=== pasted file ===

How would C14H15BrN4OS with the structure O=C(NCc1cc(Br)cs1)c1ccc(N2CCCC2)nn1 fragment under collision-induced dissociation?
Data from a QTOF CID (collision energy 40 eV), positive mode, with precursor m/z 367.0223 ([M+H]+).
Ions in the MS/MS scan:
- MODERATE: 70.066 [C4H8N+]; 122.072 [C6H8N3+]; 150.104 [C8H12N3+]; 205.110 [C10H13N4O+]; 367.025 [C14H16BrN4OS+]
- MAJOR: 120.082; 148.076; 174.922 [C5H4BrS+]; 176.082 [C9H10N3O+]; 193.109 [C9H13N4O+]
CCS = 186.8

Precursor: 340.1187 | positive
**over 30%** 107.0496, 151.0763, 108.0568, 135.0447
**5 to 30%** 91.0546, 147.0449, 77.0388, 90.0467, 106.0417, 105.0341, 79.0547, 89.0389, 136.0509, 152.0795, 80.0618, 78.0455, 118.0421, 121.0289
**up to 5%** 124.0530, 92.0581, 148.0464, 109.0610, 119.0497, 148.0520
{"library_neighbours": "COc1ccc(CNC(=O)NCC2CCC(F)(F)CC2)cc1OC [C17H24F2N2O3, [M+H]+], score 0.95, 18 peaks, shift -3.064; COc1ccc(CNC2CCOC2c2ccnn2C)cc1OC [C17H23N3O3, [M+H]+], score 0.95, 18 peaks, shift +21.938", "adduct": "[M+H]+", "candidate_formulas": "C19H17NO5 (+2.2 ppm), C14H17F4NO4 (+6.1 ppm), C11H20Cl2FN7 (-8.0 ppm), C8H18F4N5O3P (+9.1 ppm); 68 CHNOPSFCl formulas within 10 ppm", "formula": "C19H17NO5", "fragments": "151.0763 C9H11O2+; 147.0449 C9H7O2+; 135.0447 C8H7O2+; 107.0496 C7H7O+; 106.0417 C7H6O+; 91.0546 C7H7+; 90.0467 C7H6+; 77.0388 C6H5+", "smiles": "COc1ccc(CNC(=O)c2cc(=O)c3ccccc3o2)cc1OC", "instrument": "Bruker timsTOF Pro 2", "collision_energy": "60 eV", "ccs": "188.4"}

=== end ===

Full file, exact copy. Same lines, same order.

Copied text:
How would C14H15BrN4OS with the structure O=C(NCc1cc(Br)cs1)c1ccc(N2CCCC2)nn1 fragment under collision-induced dissociation?
Data from a QTOF CID (collision energy 40 eV), positive mode, with precursor m/z 367.0223 ([M+H]+).
Ions in the MS/MS scan:
- MODERATE: 70.066 [C4H8N+]; 122.072 [C6H8N3+]; 150.104 [C8H12N3+]; 205.110 [C10H13N4O+]; 367.025 [C14H16BrN4OS+]
- MAJOR: 120.082; 148.076; 174.922 [C5H4BrS+]; 176.082 [C9H10N3O+]; 193.109 [C9H13N4O+]
CCS = 186.8

Precursor: 340.1187 | positive
**over 30%** 107.0496, 151.0763, 108.0568, 135.0447
**5 to 30%** 91.0546, 147.0449, 77.0388, 90.0467, 106.0417, 105.0341, 79.0547, 89.0389, 136.0509, 152.0795, 80.0618, 78.0455, 118.0421, 121.0289
**up to 5%** 124.0530, 92.0581, 148.0464, 109.0610, 119.0497, 148.0520
{"library_neighbours": "COc1ccc(CNC(=O)NCC2CCC(F)(F)CC2)cc1OC [C17H24F2N2O3, [M+H]+], score 0.95, 18 peaks, shift -3.064; COc1ccc(CNC2CCOC2c2ccnn2C)cc1OC [C17H23N3O3, [M+H]+], score 0.95, 18 peaks, shift +21.938", "adduct": "[M+H]+", "candidate_formulas": "C19H17NO5 (+2.2 ppm), C14H17F4NO4 (+6.1 ppm), C11H20Cl2FN7 (-8.0 ppm), C8H18F4N5O3P (+9.1 ppm); 68 CHNOPSFCl formulas within 10 ppm", "formula": "C19H17NO5", "fragments": "151.0763 C9H11O2+; 147.0449 C9H7O2+; 135.0447 C8H7O2+; 107.0496 C7H7O+; 106.0417 C7H6O+; 91.0546 C7H7+; 90.0467 C7H6+; 77.0388 C6H5+", "smiles": "COc1ccc(CNC(=O)c2cc(=O)c3ccccc3o2)cc1OC", "instrument": "Bruker timsTOF Pro 2", "collision_energy": "60 eV", "ccs": "188.4"}